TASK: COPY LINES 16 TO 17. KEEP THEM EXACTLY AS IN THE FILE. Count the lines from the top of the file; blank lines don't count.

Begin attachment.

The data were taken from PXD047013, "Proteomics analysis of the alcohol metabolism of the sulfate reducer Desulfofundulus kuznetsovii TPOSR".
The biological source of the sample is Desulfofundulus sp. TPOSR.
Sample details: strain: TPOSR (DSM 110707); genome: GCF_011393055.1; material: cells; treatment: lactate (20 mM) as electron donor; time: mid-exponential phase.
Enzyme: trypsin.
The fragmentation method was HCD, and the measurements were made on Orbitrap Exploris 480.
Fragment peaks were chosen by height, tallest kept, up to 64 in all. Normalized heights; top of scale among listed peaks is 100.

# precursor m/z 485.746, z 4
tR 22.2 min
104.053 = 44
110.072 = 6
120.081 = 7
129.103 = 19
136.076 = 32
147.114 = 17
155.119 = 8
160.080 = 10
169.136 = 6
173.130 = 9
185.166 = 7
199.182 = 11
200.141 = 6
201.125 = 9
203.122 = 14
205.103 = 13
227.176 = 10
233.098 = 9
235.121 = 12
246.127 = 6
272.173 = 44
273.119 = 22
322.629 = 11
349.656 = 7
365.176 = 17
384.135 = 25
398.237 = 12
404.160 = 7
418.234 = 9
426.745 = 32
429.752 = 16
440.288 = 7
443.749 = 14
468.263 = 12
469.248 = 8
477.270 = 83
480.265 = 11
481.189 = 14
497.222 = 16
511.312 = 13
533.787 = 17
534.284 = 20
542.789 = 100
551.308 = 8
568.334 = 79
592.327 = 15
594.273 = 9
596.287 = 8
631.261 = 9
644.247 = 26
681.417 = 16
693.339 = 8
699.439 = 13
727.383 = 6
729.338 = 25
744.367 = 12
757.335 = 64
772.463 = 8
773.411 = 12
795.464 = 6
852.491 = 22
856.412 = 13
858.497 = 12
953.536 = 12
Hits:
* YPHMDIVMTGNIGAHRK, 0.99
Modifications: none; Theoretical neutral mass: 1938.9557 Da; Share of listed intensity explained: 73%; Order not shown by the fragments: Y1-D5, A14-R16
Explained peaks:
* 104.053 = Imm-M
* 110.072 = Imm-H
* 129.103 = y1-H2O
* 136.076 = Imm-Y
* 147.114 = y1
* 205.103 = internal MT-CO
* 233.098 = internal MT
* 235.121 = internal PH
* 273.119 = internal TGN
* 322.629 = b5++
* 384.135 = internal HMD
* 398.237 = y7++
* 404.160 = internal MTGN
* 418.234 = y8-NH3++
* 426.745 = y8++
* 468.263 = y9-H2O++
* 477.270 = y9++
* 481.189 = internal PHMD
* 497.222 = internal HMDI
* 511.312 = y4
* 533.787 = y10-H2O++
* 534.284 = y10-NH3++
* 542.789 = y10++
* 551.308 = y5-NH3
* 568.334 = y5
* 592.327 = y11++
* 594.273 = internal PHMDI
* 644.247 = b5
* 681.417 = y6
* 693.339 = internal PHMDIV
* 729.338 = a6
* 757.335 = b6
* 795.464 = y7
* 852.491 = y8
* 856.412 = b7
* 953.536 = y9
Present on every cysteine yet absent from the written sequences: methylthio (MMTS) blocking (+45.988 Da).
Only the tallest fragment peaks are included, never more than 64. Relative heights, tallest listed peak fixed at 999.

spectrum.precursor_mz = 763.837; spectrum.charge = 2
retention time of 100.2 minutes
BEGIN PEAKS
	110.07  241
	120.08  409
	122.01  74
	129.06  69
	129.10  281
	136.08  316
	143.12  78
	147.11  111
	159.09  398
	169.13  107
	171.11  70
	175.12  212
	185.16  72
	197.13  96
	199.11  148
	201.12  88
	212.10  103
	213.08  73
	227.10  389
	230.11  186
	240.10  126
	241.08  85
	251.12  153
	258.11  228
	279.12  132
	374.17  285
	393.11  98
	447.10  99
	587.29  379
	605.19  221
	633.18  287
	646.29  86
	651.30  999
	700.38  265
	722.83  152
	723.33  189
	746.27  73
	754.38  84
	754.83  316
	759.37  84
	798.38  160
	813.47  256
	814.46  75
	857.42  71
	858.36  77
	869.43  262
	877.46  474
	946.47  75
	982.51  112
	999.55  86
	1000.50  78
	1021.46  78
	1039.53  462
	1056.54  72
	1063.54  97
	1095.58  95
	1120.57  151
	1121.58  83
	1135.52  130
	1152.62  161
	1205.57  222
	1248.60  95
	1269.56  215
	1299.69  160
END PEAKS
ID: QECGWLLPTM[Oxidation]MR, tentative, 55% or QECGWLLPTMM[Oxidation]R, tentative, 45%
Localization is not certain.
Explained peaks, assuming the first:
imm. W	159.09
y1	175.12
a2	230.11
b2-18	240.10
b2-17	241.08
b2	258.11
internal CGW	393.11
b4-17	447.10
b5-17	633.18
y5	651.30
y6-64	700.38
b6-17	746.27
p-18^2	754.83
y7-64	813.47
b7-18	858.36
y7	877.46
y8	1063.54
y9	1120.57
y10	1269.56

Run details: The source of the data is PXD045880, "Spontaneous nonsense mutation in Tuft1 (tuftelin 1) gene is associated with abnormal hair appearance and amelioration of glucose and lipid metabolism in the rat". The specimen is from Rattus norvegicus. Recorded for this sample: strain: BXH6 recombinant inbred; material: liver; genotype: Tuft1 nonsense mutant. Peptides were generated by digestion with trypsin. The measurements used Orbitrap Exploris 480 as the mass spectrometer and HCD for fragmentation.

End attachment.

160.080 = 10
169.136 = 6